OptaSense's 'fibre optic microphone' up for prestigious award
A company that has turned fibre optic cable into an ultra-sensitive microphone has been nominated for a prestigious engineering award.
OptaSense joins Cobalt Light Systems, an SME using cutting-edge materials science to fight terrorism; and Rolls-Royce, the engineering giant behind the world's first vertical take-off system for a supersonic fighter jet, as a contender for in the Royal Academy of Engineering MacRobert Award, the UK's longest running national prize for engineering. It identifies outstanding innovation with proven commercial promise and tangible societal benefit.
OptaSense has developed technology that can turn any existing fibre-optic cable into a highly sensitive real-time microphone. With millions of miles of fibre optic cable underground and undersea around the world, the ability to turn this into a 'listening device' has enormous potential in terms of security monitoring and other applications. It is already being used to improve the safety of hydraulic fracturing ('fracking'), for example, and to save the lives of soldiers deployed in hostile environments.
The company says the technology is sensitive enough to detect footsteps, vehicles, digging, or even a helicopter passing overhead, the technology is already being used as a means of advanced security monitoring for perimeters and assets, such as in the military where it is saving soldiers' lives, and in the oil and gas industry where it can prevent illegal 'hot-tapping' of oil pipelines and precisely detect and locate leaks, saving millions of pounds per incident.
OptaSense's technology is also being used by the rail industry. By utilising existing trackside fibre optic cabling, the technology can save lives by detecting people on the tracks, rock-fall or trees on the line, and can also prevent copper theft. Over the coming years, the data provided by the system could also help to keep passengers more readily up to date on the timeliness of services.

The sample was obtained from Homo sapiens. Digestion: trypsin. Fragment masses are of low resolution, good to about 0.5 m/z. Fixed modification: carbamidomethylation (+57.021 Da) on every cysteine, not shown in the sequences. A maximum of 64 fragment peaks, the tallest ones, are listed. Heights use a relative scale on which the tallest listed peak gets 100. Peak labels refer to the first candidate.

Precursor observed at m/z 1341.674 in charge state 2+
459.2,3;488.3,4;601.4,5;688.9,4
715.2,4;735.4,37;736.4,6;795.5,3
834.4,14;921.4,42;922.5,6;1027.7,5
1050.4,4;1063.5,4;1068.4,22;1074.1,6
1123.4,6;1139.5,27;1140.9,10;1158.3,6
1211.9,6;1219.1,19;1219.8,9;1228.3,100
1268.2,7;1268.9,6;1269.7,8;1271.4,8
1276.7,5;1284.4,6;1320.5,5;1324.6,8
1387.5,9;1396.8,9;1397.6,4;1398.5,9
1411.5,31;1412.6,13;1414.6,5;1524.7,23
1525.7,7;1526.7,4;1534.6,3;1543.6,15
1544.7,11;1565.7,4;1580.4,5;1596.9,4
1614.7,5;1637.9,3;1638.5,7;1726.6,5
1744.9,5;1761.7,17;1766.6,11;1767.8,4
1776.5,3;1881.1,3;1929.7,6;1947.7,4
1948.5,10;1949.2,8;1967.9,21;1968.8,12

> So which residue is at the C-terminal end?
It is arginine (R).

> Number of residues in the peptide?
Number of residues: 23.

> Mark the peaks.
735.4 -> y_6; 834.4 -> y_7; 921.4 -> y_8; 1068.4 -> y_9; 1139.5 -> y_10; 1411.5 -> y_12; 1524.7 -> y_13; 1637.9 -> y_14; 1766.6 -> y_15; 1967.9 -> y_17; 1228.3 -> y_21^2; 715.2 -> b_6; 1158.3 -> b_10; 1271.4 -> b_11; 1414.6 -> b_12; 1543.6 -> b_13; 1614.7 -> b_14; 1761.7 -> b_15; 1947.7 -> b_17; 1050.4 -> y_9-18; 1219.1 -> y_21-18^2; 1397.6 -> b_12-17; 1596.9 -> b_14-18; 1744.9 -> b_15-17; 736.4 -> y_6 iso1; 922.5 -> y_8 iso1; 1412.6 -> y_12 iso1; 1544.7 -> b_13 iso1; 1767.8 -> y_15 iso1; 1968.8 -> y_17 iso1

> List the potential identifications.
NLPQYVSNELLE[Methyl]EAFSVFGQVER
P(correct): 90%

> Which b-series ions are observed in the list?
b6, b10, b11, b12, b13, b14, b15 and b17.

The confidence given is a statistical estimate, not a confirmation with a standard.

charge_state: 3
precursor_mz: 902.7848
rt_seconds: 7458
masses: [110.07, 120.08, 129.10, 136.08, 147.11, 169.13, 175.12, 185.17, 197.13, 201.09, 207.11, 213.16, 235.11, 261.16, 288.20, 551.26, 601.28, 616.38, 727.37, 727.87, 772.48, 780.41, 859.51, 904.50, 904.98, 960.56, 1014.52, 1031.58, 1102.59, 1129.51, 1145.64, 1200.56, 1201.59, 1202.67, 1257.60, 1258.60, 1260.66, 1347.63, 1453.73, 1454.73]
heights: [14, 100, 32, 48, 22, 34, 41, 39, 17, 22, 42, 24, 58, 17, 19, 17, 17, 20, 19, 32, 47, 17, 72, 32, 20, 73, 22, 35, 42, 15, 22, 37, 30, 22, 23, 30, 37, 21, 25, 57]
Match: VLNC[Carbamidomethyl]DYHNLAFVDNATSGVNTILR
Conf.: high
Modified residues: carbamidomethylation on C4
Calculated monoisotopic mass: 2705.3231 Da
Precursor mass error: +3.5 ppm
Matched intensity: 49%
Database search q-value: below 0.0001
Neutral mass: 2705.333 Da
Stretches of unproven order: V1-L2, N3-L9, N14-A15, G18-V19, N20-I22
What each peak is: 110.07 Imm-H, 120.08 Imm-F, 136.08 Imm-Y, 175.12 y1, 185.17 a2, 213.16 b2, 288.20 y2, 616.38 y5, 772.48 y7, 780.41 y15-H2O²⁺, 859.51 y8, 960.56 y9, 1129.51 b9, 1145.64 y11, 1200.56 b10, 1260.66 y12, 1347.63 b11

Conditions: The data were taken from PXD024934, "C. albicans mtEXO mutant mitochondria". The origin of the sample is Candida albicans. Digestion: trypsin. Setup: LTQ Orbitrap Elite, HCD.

The company say the acoustic monitoring system could even replace current traffic monitoring systems as a significantly cheaper alternative. By listening to traffic behaviours through existing roadside fibre optic cables, the system can pick up on traffic incidents, congestion, and even identify and precisely locate potholes.
OptaSense's core technology exploits a phenomenon caused when light is sent down a fibre optic cable, which is known as Rayleigh Backscattering. Noise or vibrations near the fibre changes the Rayleigh backscattering and, by measuring this change, the original sound signal can be recreated. OptaSense combines this with highly advanced algorithms to analyse the motions it detects and translate it into immediately useful data.
Magnus McEwen-King, managing director of OptaSense, said: 'We are extremely pleased to be nominated as a finalist for such a prestigiousengineering innovation award. The technical team at OptaSense have pioneered the development of distributed acoustic sensing and are recognised as world leaders in this field. We firmly believe this British technology will become the Earth's nervous system, protecting the majority of the global energy and transport arteries, ensuring a safer and more efficient movement of people and product around the world.'